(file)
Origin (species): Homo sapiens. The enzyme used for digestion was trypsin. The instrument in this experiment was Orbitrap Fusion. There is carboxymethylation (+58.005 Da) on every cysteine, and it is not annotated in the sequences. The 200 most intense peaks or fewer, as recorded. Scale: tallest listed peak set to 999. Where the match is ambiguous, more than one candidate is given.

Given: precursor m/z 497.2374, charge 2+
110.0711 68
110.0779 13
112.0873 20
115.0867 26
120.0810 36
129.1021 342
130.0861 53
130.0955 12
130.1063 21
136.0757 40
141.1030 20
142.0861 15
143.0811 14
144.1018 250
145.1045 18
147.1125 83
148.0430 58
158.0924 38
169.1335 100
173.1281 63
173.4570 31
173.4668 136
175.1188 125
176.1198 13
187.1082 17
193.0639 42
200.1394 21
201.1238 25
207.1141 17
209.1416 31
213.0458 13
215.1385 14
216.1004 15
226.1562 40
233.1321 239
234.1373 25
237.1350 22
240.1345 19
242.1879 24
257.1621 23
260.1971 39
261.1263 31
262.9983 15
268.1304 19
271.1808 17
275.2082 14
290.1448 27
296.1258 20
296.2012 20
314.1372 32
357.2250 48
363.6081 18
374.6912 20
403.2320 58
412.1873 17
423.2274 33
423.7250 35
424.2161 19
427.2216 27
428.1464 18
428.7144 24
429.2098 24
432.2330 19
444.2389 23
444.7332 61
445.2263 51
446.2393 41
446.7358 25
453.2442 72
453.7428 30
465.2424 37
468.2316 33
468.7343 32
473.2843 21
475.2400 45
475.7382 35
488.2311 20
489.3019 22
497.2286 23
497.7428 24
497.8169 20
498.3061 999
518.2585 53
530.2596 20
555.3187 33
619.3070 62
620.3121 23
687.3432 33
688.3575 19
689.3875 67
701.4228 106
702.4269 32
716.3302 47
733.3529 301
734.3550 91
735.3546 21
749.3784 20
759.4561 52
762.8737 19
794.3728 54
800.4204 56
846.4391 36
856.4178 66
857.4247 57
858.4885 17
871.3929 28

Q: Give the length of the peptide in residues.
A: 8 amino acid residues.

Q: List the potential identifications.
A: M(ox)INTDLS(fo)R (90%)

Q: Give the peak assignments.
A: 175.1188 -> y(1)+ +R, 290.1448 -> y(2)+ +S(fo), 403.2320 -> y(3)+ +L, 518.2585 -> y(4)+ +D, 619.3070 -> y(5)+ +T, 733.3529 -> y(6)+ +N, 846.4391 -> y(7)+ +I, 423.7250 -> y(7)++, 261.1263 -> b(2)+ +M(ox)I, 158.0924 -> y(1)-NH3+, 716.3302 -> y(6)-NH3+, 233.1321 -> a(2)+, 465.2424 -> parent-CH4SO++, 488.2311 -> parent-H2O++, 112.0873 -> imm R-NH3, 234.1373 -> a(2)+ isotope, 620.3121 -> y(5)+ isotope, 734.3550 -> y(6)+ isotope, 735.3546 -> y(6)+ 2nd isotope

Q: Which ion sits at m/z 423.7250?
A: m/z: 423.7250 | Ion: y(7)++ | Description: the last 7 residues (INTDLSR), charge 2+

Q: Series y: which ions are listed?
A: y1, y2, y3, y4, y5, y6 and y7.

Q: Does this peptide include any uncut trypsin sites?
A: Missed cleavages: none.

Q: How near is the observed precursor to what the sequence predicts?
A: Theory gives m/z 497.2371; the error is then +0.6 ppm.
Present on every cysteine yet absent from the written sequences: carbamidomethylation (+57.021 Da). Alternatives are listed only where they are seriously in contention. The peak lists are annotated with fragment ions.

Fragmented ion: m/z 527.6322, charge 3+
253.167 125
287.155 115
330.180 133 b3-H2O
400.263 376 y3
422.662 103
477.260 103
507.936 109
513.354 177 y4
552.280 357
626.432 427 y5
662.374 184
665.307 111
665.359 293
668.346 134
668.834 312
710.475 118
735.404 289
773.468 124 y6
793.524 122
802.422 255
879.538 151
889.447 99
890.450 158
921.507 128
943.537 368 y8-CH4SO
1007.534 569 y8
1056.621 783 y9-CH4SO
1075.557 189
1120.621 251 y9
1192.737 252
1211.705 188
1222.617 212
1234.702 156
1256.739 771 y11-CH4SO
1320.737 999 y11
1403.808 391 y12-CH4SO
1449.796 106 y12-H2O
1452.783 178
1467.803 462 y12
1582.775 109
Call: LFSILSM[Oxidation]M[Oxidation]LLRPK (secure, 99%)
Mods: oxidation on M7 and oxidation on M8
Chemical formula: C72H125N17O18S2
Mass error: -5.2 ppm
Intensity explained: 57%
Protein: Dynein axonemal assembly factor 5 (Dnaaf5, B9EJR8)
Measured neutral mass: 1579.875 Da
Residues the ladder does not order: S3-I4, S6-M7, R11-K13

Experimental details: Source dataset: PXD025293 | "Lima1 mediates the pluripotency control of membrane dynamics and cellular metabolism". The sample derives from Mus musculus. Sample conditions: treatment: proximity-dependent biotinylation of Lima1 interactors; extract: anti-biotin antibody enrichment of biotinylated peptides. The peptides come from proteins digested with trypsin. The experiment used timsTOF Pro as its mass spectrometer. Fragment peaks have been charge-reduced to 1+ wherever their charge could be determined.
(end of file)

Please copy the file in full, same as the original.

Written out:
Origin (species): Homo sapiens. The enzyme used for digestion was trypsin. The instrument in this experiment was Orbitrap Fusion. There is carboxymethylation (+58.005 Da) on every cysteine, and it is not annotated in the sequences. The 200 most intense peaks or fewer, as recorded. Scale: tallest listed peak set to 999. Where the match is ambiguous, more than one candidate is given.

Given: precursor m/z 497.2374, charge 2+
110.0711 68
110.0779 13
112.0873 20
115.0867 26
120.0810 36
129.1021 342
130.0861 53
130.0955 12
130.1063 21
136.0757 40
141.1030 20
142.0861 15
143.0811 14
144.1018 250
145.1045 18
147.1125 83
148.0430 58
158.0924 38
169.1335 100
173.1281 63
173.4570 31
173.4668 136
175.1188 125
176.1198 13
187.1082 17
193.0639 42
200.1394 21
201.1238 25
207.1141 17
209.1416 31
213.0458 13
215.1385 14
216.1004 15
226.1562 40
233.1321 239
234.1373 25
237.1350 22
240.1345 19
242.1879 24
257.1621 23
260.1971 39
261.1263 31
262.9983 15
268.1304 19
271.1808 17
275.2082 14
290.1448 27
296.1258 20
296.2012 20
314.1372 32
357.2250 48
363.6081 18
374.6912 20
403.2320 58
412.1873 17
423.2274 33
423.7250 35
424.2161 19
427.2216 27
428.1464 18
428.7144 24
429.2098 24
432.2330 19
444.2389 23
444.7332 61
445.2263 51
446.2393 41
446.7358 25
453.2442 72
453.7428 30
465.2424 37
468.2316 33
468.7343 32
473.2843 21
475.2400 45
475.7382 35
488.2311 20
489.3019 22
497.2286 23
497.7428 24
497.8169 20
498.3061 999
518.2585 53
530.2596 20
555.3187 33
619.3070 62
620.3121 23
687.3432 33
688.3575 19
689.3875 67
701.4228 106
702.4269 32
716.3302 47
733.3529 301
734.3550 91
735.3546 21
749.3784 20
759.4561 52
762.8737 19
794.3728 54
800.4204 56
846.4391 36
856.4178 66
857.4247 57
858.4885 17
871.3929 28

Q: Give the length of the peptide in residues.
A: 8 amino acid residues.

Q: List the potential identifications.
A: M(ox)INTDLS(fo)R (90%)

Q: Give the peak assignments.
A: 175.1188 -> y(1)+ +R, 290.1448 -> y(2)+ +S(fo), 403.2320 -> y(3)+ +L, 518.2585 -> y(4)+ +D, 619.3070 -> y(5)+ +T, 733.3529 -> y(6)+ +N, 846.4391 -> y(7)+ +I, 423.7250 -> y(7)++, 261.1263 -> b(2)+ +M(ox)I, 158.0924 -> y(1)-NH3+, 716.3302 -> y(6)-NH3+, 233.1321 -> a(2)+, 465.2424 -> parent-CH4SO++, 488.2311 -> parent-H2O++, 112.0873 -> imm R-NH3, 234.1373 -> a(2)+ isotope, 620.3121 -> y(5)+ isotope, 734.3550 -> y(6)+ isotope, 735.3546 -> y(6)+ 2nd isotope

Q: Which ion sits at m/z 423.7250?
A: m/z: 423.7250 | Ion: y(7)++ | Description: the last 7 residues (INTDLSR), charge 2+

Q: Series y: which ions are listed?
A: y1, y2, y3, y4, y5, y6 and y7.

Q: Does this peptide include any uncut trypsin sites?
A: Missed cleavages: none.

Q: How near is the observed precursor to what the sequence predicts?
A: Theory gives m/z 497.2371; the error is then +0.6 ppm.
Present on every cysteine yet absent from the written sequences: carbamidomethylation (+57.021 Da). Alternatives are listed only where they are seriously in contention. The peak lists are annotated with fragment ions.

Fragmented ion: m/z 527.6322, charge 3+
253.167 125
287.155 115
330.180 133 b3-H2O
400.263 376 y3
422.662 103
477.260 103
507.936 109
513.354 177 y4
552.280 357
626.432 427 y5
662.374 184
665.307 111
665.359 293
668.346 134
668.834 312
710.475 118
735.404 289
773.468 124 y6
793.524 122
802.422 255
879.538 151
889.447 99
890.450 158
921.507 128
943.537 368 y8-CH4SO
1007.534 569 y8
1056.621 783 y9-CH4SO
1075.557 189
1120.621 251 y9
1192.737 252
1211.705 188
1222.617 212
1234.702 156
1256.739 771 y11-CH4SO
1320.737 999 y11
1403.808 391 y12-CH4SO
1449.796 106 y12-H2O
1452.783 178
1467.803 462 y12
1582.775 109
Call: LFSILSM[Oxidation]M[Oxidation]LLRPK (secure, 99%)
Mods: oxidation on M7 and oxidation on M8
Chemical formula: C72H125N17O18S2
Mass error: -5.2 ppm
Intensity explained: 57%
Protein: Dynein axonemal assembly factor 5 (Dnaaf5, B9EJR8)
Measured neutral mass: 1579.875 Da
Residues the ladder does not order: S3-I4, S6-M7, R11-K13

Experimental details: Source dataset: PXD025293 | "Lima1 mediates the pluripotency control of membrane dynamics and cellular metabolism". The sample derives from Mus musculus. Sample conditions: treatment: proximity-dependent biotinylation of Lima1 interactors; extract: anti-biotin antibody enrichment of biotinylated peptides. The peptides come from proteins digested with trypsin. The experiment used timsTOF Pro as its mass spectrometer. Fragment peaks have been charge-reduced to 1+ wherever their charge could be determined.